Arduino CI Build Light


So about 4 months ago, or last summer I built an Arduino powered build light for my new job. It was pretty cool but the problem was the base where the legs go in wasn’t sturdy enough (was made out of an old computer power supply). So I finally had some time today to fix that. I stopped at Lowes and actually found some large electric boxes and they even had a place to screw them together! I was excited! I got everything rewired and fixed. Took off another pipe at the top to make it not as top heavy. Here is a pic of the new and improved version of the build light.

Arduino Build Light

I got the idea and information on how to build one from an instructable called Arduino Build Warden. If you want to build your own I recommend following that guy’s instructable. It works great. The only difference in mine is I used all blue leds to make it more bright. Kmart Special!

One of my old coworkers after doing a lunch n learn on how the build light works wrote a new Arduino app to flicker the lights in a dim mode kind of like how your mac dims the little power light. We were able to work on it together and tweak it up a bit so it worked. Posted below is the arduino code that you upload to the board. It takes two commands. Alert and Off. Which you can send from your CI (hudson, jenkins) or even from the computer by writing to the serial port.


  #define slen 7 // 7 characters

// constants won't change. Used here to
// set pin numbers:
const int ledPin13 = 13;      // the number of the LED pin
const int ledPin12 = 12;
const int ledPin11 = 11;

// Variables will change:
int ledState = LOW;             // ledState used to set the LED
long previousMillis = 0;        // will store last time LED was updated

// the follow variables is a long because the time, measured in miliseconds,
// will quickly become a bigger number than can be stored in an int.
long interval = 1000;           // interval at which to blink (milliseconds)
boolean alert = false;

char serInStr[slen];  // array to hold the incoming serial string bytes


void setup() {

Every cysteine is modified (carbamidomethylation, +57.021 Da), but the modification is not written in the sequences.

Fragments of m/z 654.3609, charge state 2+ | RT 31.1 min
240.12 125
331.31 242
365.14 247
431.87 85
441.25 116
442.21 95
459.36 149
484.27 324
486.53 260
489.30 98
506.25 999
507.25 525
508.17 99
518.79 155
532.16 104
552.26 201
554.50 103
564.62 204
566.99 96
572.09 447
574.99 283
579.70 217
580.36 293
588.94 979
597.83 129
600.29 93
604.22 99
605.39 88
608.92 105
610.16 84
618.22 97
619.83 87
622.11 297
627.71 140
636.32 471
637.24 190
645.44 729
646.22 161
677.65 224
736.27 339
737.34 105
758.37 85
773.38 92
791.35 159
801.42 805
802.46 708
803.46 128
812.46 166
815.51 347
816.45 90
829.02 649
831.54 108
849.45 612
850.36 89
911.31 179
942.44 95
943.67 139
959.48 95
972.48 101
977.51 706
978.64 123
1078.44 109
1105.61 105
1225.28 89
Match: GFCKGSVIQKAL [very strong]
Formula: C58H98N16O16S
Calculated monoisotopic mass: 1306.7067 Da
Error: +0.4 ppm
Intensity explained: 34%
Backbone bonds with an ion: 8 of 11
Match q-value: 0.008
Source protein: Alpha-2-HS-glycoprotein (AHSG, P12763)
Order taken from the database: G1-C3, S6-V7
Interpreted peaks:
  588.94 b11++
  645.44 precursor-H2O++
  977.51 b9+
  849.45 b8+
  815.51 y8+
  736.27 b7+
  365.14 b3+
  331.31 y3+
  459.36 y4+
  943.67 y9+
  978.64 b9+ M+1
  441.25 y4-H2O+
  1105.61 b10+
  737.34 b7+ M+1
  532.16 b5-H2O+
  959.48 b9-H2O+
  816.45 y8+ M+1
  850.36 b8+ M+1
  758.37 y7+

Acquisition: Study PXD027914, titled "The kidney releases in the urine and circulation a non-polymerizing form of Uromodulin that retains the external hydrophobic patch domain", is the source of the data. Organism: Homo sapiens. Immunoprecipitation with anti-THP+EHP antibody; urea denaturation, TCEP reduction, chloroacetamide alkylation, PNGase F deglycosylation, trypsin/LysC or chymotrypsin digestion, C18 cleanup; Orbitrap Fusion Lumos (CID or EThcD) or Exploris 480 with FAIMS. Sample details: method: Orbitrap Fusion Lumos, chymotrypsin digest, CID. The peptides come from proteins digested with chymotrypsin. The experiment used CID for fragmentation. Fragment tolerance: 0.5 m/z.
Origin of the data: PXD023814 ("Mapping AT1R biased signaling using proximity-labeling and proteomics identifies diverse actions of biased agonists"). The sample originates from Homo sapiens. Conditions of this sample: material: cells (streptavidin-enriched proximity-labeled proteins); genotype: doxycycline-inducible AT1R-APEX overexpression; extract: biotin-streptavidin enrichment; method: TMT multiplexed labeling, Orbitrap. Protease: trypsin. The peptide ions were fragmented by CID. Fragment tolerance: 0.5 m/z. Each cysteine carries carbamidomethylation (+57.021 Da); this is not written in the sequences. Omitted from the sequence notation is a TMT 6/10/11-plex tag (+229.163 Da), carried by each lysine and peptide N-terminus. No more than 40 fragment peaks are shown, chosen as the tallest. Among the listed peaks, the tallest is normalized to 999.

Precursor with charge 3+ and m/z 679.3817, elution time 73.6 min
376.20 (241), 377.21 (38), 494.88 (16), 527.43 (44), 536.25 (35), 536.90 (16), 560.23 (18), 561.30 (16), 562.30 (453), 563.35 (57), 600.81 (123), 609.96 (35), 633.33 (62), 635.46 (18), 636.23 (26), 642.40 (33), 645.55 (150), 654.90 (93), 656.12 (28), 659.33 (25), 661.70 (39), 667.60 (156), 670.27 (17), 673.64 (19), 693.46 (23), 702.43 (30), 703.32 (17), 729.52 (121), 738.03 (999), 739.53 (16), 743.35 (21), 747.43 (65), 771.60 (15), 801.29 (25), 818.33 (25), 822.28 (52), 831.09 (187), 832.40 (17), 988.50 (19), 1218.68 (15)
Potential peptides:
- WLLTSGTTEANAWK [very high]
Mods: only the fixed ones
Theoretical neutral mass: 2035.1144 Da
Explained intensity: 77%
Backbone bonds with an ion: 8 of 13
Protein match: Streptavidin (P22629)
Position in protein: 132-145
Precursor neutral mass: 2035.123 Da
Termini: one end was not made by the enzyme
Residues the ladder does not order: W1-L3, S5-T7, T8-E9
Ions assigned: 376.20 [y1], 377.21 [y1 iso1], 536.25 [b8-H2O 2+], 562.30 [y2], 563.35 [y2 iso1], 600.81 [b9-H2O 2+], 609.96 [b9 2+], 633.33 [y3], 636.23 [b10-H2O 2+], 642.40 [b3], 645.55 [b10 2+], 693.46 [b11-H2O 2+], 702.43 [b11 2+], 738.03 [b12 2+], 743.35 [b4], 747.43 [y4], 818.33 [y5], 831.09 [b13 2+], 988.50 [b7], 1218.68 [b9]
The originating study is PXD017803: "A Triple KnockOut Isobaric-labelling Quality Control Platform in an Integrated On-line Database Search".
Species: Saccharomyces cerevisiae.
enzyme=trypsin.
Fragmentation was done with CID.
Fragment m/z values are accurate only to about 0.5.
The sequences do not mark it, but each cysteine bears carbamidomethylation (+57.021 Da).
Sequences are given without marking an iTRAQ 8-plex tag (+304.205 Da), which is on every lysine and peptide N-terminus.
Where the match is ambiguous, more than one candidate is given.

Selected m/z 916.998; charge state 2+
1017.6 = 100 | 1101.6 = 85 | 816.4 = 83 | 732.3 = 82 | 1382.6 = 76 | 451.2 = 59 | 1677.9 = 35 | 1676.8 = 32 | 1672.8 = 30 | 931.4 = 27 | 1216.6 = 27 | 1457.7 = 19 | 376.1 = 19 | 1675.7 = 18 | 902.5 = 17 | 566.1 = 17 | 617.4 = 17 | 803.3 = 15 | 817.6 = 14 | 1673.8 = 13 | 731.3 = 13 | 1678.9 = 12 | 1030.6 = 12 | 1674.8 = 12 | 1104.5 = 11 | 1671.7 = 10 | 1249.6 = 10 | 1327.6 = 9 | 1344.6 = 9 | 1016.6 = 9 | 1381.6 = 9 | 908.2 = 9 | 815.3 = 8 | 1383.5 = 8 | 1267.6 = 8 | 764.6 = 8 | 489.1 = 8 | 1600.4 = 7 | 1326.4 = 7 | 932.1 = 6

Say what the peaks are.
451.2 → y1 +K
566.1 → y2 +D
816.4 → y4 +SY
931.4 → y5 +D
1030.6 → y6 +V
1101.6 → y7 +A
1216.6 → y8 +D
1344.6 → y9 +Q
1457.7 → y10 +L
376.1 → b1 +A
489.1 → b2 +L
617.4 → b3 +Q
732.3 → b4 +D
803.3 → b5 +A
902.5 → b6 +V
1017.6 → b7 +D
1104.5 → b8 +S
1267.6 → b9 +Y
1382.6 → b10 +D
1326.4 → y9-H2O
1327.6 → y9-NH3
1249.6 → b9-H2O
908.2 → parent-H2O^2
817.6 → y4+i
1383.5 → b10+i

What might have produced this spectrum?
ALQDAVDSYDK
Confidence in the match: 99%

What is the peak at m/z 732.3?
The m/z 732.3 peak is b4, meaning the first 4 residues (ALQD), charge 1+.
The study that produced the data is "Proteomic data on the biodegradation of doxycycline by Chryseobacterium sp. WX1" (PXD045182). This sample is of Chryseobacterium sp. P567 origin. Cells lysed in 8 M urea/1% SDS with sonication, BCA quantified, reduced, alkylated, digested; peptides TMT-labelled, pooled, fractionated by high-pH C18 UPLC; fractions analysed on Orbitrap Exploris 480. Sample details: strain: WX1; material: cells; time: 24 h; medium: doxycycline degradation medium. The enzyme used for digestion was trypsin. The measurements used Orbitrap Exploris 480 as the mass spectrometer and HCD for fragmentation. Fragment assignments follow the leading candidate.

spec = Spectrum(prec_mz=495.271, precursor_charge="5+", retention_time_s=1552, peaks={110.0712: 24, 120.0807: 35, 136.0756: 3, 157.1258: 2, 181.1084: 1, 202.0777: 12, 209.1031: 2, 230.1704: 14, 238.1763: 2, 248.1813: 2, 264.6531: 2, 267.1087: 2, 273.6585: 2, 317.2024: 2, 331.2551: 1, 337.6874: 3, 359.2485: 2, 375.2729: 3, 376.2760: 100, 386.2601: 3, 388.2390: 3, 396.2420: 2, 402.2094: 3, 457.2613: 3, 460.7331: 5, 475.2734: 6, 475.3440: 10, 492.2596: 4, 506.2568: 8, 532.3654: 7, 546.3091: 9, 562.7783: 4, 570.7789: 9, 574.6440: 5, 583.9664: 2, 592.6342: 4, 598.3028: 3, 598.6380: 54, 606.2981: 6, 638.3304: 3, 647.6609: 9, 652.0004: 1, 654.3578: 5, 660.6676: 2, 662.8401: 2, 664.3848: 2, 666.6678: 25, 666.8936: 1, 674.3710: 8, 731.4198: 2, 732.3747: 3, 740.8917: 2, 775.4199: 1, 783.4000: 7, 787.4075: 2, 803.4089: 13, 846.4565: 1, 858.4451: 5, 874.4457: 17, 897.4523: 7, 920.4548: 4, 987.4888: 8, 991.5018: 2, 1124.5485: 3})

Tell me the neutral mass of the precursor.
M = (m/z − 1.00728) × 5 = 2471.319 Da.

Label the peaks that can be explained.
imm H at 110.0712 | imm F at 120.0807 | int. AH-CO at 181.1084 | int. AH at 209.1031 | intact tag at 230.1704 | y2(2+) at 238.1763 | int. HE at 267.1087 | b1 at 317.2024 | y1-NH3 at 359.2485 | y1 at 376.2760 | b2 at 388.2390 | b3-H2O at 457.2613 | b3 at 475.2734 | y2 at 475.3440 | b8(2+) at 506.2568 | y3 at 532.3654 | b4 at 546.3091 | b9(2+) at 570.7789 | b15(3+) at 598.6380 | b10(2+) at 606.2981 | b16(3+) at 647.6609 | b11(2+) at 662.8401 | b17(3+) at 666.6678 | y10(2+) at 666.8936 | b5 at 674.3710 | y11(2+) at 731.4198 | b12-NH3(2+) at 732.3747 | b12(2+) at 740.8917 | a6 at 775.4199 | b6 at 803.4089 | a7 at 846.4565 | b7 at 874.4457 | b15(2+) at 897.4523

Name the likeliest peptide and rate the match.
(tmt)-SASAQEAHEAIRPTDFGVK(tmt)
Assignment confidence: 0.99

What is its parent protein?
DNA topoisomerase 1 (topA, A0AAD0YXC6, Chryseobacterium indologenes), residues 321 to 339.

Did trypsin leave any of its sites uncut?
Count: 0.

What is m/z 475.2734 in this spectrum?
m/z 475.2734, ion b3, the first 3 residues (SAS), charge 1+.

// set the digital pin as output:
  pinMode(ledPin13, OUTPUT);
  pinMode(ledPin12, OUTPUT);
  pinMode(ledPin11, OUTPUT);

  Serial.begin(9600);

  turnOffLights();
}

unsigned int readInputTic = 0;
void loop()
{
  if (readInputTic == 20000)
  {
    int spos = readSerialString();

    if(spos != -1 && strncmp(serInStr, "alert", 5) == 0) {
       alert = true;
    }

    if(spos != -1 && strncmp(serInStr, "off", 3) == 0) {
       alert = false;
    }

    readInputTic = 0;
  }
  ++readInputTic;

  if(alert == true) {
    ledState = HIGH;
     doAlert();
  } else {
     turnOffLights();
  }
}

void turnOffLights() {
   if(ledState != LOW) {
     digitalWrite(ledPin13, LOW);
     digitalWrite(ledPin12, LOW);
     digitalWrite(ledPin11, LOW);
   }
}

float freq = 10;
float tic = 0;
float rot = 0;
void doAlert()
{
  if (tic == 0)
  {
   digitalWrite(ledPin13, HIGH);
   digitalWrite(ledPin12, HIGH);
   digitalWrite(ledPin11, HIGH);
  }
  else
  {
   digitalWrite(ledPin13, LOW);
   digitalWrite(ledPin12, LOW);
   digitalWrite(ledPin11, LOW);
  }

  rot += 0.1f;
  rot = (rot >= 360.0f) ? 0.0f : rot;
  freq = (1.0f - abs(cos(DegToRad(rot)))) * 10.0f;// / 100;

  tic += 0.1f;
  if (tic >= freq) tic = 0;
}

float DegToRad(float deg)
{
  return (deg / 360.0f) * 6.283185307179586476925286766559f;
}

int readSerialString () {
  int i = 0;
  if(!Serial.available()) {
    return -1;
  }
  while (Serial.available() && i < slen) {
    int c = Serial.read();
      serInStr[i++] = c;
  }
  Serial.println(serInStr);
  return i;
}

So in conclusion if you are sick of people breaking the build and not knowing they broke it. This should fix that. Let everyone on your team know it’s broken so the attention gets put on who broke the build and the embarrassment should make them fix it asap. </p>

Shoot me an email if you want me to build you one of these. But it's way more fun to build them yourself.